A vertical structure, bipolar power transistor comprises a substrate of the N+ type overlaid by an N- epitaxial layer wherein an isolation well of the P type is formed whose ends are flush with the device surface.
The substrate provides the transistor collector, while the isolation well, contacted at the device surface, provides the transistor base.
The emitter region usually consists of one or more regions of the N+ type formed within the P-well and being contacted at the surface by conduction paths referred to as the metallizations, or briefly the "metals."
The current through a power transistor is sensed by measuring the voltage drop across a resistor, generally provided in series with the terminal, the voltage drop being due to the current flowing through the transistor. This resistor, known as the "sensing" resistor, is usually integrated to the device in an area close to that of the power transistor, or alternatively, formed by modifying somewhat the transistor structure, as shown in FIGS. 1, 2 and 3.
FIG. 1 is a plan view of a prior power transistor incorporating a sensing resistor. Also shown in the figure are the base and emitter metallizations 40 and 41, respectively, in contact with corresponding buried regions, not illustrated in the figure.
A sensing resistor 42 is formed from a metallization section placed in series with the emitter contact 43. A current is caused to flow through the sensing resistor 42 in the metallization section which is proportional to the total emitter current and produces a voltage drop that can be easily sensed, e.g., by means of two contacts 44 and 45 as shown in the Figure.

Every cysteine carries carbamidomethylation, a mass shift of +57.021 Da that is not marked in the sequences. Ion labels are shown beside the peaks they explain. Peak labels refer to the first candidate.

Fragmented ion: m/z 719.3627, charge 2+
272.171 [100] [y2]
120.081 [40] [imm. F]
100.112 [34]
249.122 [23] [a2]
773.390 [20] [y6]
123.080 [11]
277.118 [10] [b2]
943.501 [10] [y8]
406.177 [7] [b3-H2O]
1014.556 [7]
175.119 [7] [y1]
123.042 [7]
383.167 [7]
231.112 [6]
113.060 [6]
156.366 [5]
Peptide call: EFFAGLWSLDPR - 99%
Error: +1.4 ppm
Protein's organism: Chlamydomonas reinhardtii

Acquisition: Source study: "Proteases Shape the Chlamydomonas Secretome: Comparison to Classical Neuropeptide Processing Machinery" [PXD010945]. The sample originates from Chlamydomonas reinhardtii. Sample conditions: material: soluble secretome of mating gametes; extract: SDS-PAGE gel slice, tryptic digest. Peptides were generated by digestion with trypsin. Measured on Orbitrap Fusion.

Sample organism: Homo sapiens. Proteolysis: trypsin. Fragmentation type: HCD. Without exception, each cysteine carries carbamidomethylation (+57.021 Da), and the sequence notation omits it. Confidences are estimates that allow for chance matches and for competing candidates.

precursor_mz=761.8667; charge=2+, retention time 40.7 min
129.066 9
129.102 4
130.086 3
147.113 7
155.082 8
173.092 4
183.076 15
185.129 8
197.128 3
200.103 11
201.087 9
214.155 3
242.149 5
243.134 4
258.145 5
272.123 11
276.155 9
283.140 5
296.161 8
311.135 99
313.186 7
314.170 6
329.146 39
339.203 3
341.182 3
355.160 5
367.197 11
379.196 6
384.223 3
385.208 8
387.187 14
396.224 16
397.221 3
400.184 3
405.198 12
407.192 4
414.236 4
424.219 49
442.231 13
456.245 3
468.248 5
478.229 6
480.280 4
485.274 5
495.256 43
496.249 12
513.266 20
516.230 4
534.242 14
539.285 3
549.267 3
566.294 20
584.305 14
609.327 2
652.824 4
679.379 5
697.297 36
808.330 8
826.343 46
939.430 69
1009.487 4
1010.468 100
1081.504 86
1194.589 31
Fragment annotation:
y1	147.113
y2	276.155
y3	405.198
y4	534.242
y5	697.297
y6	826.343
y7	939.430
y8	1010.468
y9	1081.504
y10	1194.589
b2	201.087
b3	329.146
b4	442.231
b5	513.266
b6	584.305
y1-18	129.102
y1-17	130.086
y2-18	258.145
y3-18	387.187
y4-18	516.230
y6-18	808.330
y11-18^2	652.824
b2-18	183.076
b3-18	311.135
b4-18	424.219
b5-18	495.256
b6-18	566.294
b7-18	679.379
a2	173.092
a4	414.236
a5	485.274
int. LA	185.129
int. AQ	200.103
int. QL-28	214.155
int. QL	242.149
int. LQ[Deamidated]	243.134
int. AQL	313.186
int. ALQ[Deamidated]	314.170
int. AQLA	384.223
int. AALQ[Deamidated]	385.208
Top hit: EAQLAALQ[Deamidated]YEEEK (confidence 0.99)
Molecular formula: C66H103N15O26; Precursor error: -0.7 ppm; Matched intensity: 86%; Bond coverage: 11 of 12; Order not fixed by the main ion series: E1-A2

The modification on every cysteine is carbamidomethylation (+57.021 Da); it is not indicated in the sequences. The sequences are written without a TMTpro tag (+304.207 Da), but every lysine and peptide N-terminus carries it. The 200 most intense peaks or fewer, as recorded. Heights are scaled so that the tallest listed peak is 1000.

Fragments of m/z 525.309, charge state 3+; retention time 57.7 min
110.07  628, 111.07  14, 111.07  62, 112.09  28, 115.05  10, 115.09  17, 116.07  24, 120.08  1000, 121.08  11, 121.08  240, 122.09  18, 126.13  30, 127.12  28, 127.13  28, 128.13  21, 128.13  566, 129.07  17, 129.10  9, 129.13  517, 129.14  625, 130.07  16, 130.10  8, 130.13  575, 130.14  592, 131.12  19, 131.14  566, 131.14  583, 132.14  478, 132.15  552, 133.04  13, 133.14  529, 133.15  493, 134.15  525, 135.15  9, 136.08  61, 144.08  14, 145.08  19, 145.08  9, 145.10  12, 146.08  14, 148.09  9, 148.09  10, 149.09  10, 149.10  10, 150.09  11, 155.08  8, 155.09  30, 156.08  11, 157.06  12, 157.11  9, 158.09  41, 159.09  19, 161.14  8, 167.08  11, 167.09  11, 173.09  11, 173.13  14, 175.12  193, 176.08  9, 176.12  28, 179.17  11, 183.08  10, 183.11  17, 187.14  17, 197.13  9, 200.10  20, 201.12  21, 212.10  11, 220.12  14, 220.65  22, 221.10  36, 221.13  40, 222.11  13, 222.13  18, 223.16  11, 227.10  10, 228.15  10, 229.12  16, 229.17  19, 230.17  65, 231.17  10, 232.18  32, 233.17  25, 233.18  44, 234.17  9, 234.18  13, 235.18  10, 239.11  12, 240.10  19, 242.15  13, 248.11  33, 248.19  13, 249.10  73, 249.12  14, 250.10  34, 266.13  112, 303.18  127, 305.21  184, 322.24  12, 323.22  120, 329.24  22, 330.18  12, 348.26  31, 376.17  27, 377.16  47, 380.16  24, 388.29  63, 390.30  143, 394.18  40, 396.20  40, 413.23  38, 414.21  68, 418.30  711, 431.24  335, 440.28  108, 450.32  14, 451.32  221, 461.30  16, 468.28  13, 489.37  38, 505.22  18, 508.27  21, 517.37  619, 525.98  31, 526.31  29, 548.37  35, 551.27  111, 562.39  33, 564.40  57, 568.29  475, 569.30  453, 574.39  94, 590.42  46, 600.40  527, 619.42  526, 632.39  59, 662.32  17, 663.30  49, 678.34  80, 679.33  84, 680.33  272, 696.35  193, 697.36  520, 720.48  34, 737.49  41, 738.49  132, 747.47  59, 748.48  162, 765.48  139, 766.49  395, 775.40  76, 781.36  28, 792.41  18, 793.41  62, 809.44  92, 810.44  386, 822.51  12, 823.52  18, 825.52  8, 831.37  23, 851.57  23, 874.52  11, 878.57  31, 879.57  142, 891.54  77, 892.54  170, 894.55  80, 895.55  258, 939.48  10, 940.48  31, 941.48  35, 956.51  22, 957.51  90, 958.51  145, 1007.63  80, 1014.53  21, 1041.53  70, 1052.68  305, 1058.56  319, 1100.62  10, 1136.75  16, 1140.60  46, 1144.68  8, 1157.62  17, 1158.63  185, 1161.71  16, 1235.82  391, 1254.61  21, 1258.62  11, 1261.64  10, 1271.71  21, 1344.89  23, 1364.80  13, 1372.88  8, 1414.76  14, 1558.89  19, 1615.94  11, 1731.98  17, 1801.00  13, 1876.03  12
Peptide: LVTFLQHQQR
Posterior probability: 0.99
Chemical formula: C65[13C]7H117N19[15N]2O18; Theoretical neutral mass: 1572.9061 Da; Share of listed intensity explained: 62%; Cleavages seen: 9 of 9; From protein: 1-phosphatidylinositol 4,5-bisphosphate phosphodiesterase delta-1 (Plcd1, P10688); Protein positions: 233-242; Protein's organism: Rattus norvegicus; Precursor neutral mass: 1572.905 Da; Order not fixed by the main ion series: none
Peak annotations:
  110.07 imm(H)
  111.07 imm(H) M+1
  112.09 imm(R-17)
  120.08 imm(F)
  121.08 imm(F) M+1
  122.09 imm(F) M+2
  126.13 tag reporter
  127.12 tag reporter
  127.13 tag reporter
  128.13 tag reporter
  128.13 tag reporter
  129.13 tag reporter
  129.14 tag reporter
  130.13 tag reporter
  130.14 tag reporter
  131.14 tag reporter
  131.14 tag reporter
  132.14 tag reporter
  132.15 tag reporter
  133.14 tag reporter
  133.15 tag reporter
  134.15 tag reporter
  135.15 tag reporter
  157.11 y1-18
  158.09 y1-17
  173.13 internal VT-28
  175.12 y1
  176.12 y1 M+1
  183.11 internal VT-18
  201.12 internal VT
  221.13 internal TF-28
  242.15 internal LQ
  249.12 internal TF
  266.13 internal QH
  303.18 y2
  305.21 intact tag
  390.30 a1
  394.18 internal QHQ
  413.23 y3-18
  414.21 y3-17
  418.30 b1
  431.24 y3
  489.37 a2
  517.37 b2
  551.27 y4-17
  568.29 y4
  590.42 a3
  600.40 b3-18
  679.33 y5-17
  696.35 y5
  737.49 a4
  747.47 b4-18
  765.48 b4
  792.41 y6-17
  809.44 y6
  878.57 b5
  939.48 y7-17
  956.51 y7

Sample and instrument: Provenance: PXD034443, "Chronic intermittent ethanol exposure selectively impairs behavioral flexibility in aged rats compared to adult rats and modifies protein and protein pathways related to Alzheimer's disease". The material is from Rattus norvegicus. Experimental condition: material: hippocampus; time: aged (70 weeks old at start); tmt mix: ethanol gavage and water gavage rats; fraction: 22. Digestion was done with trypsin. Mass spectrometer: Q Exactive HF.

FIG. 2 is a plan view of another prior power transistor, also incorporating a sensing resistor. A base metallization 20 and emitter metallization 21 contact corresponding buried base and emitter regions, not illustrated in the Figure.
The emitter region is split into plural zones, referred to as the emitter "fingers" on account of their peculiar shape and which are connected together by the emitter metal 21. The emitter current is measured here by measuring, through contacts 24 and 25, the difference of potential across the metallization of an emitter finger 22.
FIG. 3 is a plan view of a further prior power transistor to which a surface diffused sensing resistor RS has been incorporated. In particular, in order to take a measurement of emitter current, the difference of potential across a diffused resistor RS, being placed in series with an emitter portion and similarly doped, is measured. Two base metallizations 30 and an emitter metallization 31 contact respective base and emitter regions.